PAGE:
Parkinson’s on the ropes

Adrian Unger

Pharmacist Adrian Unger MPS was in his 50s when a young woman came into his pharmacy in Chatswood NSW, asked for bandages and set him on an unexpected path.

He assumed the bandages were for wound care, but she said she wrapped them around her hands for boxing. She trained at a gym down the road. Mr Unger liked the idea of a challenge, so he decided to try it out.

‘The owner looked me up and down and obviously thought I was too old for all that,’ Mr Unger said. ‘But I really enjoyed it and I’ve done it ever since.’

His interest in boxing took on a whole new meaning in 2004 when, at the age of 58, he was diagnosed with Parkinson’s disease.

‘My father had it, so I’d seen what it was like. He hadn’t done much to help himself and was wheelchair-bound for 20 years.’

Not knowing how long he’d remain physically independent, Mr Unger sold his pharmacy and did compounding for a while, but the work demanded a steady hand and he had to give it up. He decided to do as much exercise as possible to keep himself out of a wheelchair.

One day he saw a YouTube video about a gym in Indianapolis that offered non-contact boxing to control many of the symptoms of Parkinson’s. Soon after, the gym announced a course where people could learn how to run similar programs in their communities. The course was only intended for locals, but Mr Unger told the gym he and his wife were going anyway.

‘It was amazing. They had people up to 90 with gloves on, and if they couldn’t stand they were in a chair punching the bag, or their carer held them up.’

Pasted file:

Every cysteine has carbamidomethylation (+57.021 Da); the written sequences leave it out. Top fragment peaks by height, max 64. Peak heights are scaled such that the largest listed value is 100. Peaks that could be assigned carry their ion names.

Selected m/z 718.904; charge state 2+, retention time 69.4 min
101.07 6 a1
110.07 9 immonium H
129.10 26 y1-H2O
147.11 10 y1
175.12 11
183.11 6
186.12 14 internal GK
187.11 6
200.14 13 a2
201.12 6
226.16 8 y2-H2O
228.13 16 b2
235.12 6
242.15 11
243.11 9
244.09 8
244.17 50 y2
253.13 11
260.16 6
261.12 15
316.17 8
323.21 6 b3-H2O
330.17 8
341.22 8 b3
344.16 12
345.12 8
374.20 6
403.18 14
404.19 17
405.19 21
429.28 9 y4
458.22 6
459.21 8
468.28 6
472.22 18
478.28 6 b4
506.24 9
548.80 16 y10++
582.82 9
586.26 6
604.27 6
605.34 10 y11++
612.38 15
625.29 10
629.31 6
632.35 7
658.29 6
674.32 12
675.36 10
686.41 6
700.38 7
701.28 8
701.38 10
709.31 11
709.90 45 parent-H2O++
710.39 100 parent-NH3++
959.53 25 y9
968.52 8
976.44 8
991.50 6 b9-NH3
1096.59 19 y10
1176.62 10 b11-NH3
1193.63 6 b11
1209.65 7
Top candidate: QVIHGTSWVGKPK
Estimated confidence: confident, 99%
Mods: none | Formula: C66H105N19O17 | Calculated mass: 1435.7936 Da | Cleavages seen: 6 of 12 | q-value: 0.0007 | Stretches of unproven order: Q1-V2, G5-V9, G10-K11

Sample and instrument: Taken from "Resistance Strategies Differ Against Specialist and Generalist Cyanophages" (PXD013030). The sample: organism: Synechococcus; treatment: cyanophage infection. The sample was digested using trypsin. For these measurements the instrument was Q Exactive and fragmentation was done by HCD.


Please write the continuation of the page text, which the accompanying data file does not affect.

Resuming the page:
The two brothers who owned the gym in Chatswood had known Mr Unger since they were young, and they backed his idea to run the program, which he called Punchin’ Parko’s. Parkinson’s NSW provided a small grant. In 2014 a test run of the program kicked off with 12 people.

‘People told me how good they were feeling. One man couldn’t lean down and tie his shoes before the program, but afterwards it wasn’t a problem. We go go go the whole time, from warm ups to boxing moves to cool downs.’

Mr Unger explained that, to help with the symptoms of Parkinson’s, exercise needs to do three things: push you outside your comfort zone, force you to repeat movements, and be complex enough to kick-start neuroplasticity. Boxing – which he considered to be one of the hardest sports to master – ticks all the boxes.

‘People often say, “The best tablet I take for my Parkinson’s is exercise.” The day after a session, they notice all these little improvements, like their hands aren’t shaking as much. Some people come in with walking sticks and skip out without them.’

Participants attend sessions based on their level of symptoms, and must get a clearance from their doctor first. They are aged anywhere from 20 to over 90.

‘I like to say, “You don’t punch anyone, no one punches you, but there’s a whole lot of punches going on.” During the Olympics, two ladies told me they’d watched the boxing and it fascinated them because now they could see the tactics, the more technical side of the sport.’

Mr Unger said there is more literature to indicate this kind of exercise is beneficial and has been overlooked in the past. Neurologists have started referring people to Punchin’ Parko’s before they prescribe medication, to see if the exercise by itself will have an effect.

He has taken several qualified gym coaches under his wing and told them what to expect and how to introduce variations for people with Parkinson’s. He is now running his own Train the Trainers course so others can learn his secrets.

Mr Unger was honoured to receive a Medal of the Order of Australia in 2016 for his work with the program.

‘I accepted it on behalf of the Parko’s, because they’re the real stars. We have a great lot of people from all walks of life. We’re all in the same boat. If I walked into an ordinary gym, I’d be embarrassed to do anything, but here everyone’s the same, we’ve all been through it. If you make a mistake, who cares?’